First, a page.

The patient is a 20+ – year-old female of Mexican descent with a 3-month history of an eruption on her nose. She developed a painful oozing pruritic crusted plaque studded with pustules and papules. She initially declined a biopsy and was treated with doxycycline, trimethoprim-sulfamethoxazole, topical mupirocin ointment, triamcinolone, prednisone, soolantra, and clindamycin gel. Throughout this course of treatment, she had improvement in her inflammation and pustules, but no complete resolution. Her history included last traveling to Mexico about a year prior. She denies gardening, cleaning out a basement, attic, or garage. No symptoms in baby daughter or boyfriend. Her boyfriend works doing lawn care and reports showering when he gets home. He has no skin eruptions or other symptoms, including cough. The patient reports being sick six months prior with upper respiratory symptoms, that diagnosis and treatment remain unclear. She denies having a chest x-ray at that time.
What could be the cause of her eruption?
DIAGNOSIS & CASE SUMMARY:
North American Blastomycosis (Blastomyces Dermatitidis).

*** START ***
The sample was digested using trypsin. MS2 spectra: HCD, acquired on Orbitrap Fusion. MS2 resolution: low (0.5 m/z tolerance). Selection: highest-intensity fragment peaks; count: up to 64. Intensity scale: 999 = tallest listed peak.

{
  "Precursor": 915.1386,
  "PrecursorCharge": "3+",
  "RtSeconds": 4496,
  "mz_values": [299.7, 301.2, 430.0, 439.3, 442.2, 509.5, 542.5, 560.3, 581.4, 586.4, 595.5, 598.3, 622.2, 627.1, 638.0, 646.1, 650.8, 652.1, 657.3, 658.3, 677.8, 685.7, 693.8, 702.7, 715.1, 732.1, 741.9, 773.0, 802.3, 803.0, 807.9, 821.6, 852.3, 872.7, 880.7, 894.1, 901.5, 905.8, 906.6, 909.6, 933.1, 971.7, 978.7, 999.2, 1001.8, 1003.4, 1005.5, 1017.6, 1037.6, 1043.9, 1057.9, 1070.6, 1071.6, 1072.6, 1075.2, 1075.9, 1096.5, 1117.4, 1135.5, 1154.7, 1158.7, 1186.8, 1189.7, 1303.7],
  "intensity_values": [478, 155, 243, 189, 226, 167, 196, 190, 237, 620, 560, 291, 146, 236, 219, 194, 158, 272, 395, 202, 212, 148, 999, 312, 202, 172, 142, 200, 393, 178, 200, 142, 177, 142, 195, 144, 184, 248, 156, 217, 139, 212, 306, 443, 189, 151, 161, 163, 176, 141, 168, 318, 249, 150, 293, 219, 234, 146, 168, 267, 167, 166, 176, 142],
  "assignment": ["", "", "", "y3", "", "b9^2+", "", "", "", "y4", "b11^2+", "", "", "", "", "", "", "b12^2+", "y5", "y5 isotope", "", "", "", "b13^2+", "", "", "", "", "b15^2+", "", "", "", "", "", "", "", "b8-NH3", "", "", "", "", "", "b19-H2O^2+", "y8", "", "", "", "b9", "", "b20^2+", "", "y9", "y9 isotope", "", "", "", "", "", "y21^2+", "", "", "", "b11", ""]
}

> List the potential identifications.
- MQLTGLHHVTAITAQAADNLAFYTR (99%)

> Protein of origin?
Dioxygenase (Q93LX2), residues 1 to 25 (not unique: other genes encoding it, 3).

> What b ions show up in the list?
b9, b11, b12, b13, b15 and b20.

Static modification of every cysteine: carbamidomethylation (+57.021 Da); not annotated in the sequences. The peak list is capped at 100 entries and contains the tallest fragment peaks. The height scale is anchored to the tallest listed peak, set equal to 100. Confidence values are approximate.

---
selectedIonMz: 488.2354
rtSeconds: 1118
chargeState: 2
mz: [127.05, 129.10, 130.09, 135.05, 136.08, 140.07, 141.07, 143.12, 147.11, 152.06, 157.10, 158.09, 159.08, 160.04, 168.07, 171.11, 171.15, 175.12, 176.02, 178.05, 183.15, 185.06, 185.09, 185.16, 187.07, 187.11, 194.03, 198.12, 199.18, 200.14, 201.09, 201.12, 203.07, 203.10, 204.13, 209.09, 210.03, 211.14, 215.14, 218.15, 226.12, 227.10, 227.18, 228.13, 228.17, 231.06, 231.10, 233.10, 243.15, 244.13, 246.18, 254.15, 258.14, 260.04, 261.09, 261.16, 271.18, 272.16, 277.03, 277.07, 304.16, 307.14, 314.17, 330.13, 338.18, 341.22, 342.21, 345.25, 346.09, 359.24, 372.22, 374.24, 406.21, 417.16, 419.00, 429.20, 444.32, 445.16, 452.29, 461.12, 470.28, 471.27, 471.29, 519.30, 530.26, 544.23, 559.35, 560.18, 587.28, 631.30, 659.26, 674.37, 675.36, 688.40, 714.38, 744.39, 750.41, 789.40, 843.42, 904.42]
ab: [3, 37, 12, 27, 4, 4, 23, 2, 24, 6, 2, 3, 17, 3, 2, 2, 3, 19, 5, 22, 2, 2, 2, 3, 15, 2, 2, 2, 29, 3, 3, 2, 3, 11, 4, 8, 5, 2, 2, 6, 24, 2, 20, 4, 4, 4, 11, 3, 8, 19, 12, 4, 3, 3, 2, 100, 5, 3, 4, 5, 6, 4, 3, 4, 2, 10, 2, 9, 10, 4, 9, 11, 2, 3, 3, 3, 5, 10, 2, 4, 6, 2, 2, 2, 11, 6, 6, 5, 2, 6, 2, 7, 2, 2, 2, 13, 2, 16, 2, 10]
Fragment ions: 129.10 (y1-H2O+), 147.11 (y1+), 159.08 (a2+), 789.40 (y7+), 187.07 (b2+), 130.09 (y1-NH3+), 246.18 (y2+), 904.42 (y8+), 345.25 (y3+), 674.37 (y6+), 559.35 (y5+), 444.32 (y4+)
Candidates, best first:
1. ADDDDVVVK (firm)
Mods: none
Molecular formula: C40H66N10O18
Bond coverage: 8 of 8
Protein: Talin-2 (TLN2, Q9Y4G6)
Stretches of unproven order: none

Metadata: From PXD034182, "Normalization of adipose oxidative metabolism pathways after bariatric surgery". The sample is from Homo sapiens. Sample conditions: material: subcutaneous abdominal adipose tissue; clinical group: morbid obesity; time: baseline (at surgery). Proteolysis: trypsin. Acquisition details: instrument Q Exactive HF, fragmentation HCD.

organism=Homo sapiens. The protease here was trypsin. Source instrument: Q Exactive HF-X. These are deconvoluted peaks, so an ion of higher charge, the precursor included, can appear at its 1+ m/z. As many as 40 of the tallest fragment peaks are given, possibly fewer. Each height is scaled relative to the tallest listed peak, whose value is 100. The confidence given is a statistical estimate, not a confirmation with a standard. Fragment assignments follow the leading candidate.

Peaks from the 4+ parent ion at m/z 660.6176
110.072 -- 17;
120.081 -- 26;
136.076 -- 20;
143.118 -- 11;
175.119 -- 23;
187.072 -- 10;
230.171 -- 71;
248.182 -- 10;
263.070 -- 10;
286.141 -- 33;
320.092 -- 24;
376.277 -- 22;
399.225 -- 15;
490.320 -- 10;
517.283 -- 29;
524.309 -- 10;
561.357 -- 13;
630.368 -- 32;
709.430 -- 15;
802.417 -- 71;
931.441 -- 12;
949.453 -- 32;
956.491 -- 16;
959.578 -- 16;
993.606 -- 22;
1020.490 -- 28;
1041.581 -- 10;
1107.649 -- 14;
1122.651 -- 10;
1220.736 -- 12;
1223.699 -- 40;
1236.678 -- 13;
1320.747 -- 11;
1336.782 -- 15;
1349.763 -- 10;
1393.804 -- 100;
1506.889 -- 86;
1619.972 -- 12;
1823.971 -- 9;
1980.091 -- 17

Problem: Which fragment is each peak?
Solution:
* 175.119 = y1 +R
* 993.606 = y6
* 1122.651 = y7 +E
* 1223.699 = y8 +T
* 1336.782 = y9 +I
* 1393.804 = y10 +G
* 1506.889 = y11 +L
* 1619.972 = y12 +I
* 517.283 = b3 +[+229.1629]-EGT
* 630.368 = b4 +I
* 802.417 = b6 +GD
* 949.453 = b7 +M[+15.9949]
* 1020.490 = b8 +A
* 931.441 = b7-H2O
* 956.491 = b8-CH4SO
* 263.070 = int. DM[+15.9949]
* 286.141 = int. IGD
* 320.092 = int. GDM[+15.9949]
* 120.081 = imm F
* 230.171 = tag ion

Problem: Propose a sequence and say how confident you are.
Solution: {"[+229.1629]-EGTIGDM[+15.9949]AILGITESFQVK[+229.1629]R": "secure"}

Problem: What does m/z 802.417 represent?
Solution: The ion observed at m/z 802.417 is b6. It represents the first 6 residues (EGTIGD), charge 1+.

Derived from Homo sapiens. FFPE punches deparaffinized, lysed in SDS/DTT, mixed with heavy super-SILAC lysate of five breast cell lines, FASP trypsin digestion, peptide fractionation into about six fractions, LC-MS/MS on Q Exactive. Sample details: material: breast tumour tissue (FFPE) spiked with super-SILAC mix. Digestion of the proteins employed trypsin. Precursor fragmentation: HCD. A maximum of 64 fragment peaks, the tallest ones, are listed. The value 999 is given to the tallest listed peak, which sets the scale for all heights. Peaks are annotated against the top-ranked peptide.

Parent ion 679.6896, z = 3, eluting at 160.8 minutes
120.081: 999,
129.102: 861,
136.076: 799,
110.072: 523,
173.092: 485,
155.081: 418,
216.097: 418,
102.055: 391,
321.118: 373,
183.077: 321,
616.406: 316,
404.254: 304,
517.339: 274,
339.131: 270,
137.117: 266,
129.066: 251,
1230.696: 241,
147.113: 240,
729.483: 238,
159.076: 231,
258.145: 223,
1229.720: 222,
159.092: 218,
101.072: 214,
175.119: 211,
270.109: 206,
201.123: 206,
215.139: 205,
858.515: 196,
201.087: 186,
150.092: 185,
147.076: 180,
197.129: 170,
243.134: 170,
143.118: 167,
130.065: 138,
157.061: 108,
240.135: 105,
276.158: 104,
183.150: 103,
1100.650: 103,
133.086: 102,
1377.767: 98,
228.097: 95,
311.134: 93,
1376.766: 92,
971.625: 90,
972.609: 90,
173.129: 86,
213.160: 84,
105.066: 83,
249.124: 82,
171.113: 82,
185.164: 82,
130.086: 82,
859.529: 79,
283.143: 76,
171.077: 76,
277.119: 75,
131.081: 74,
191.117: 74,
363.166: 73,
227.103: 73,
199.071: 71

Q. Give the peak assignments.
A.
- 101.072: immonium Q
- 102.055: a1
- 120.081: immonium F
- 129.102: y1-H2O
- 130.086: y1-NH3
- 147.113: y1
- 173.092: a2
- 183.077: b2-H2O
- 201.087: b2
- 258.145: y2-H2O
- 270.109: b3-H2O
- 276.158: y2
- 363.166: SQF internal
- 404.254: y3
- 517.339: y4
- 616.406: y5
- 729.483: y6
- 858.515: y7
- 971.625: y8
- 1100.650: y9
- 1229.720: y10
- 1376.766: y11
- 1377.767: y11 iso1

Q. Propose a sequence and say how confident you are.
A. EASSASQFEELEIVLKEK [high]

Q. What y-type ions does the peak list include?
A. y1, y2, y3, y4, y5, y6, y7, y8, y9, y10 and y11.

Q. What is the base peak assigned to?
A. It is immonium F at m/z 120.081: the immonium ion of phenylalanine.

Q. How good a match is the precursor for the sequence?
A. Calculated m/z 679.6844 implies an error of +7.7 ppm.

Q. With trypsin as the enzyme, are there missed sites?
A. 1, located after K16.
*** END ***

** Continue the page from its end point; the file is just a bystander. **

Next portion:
Blastomycosis usually is found in moist soil or decomposing wood or leaves. In the U.S., the Midwest (as well as South Central states) especially the Great Lakes and Ohio and Mississippi river valleys are a great source for this fungus. There have been outbreaks over the years in Wisconsin usually related to groups camping or boating on moist soil, leaves or branches (recently in the last few years a number of kayakers were diagnosed with Blastomycosis while landing on uninhabited islands on the Wolf river near New London). Compromised immune systems or susceptible individuals can get respiratory or cutaneous Blastomycosis. Urine or Blood tests as well as tissue cultures can help diagnose this infections.
Patient has had an additional biopsy performed for definitive fungal culture diagnosis, however, the outside laboratory reported no growth.
The patient also had a complete workup with infectious disease to evaluate for systemic disease. She was treated with itraconazole with complete resolution. We do not have a follow up photo as the patient did not follow up with dermatology.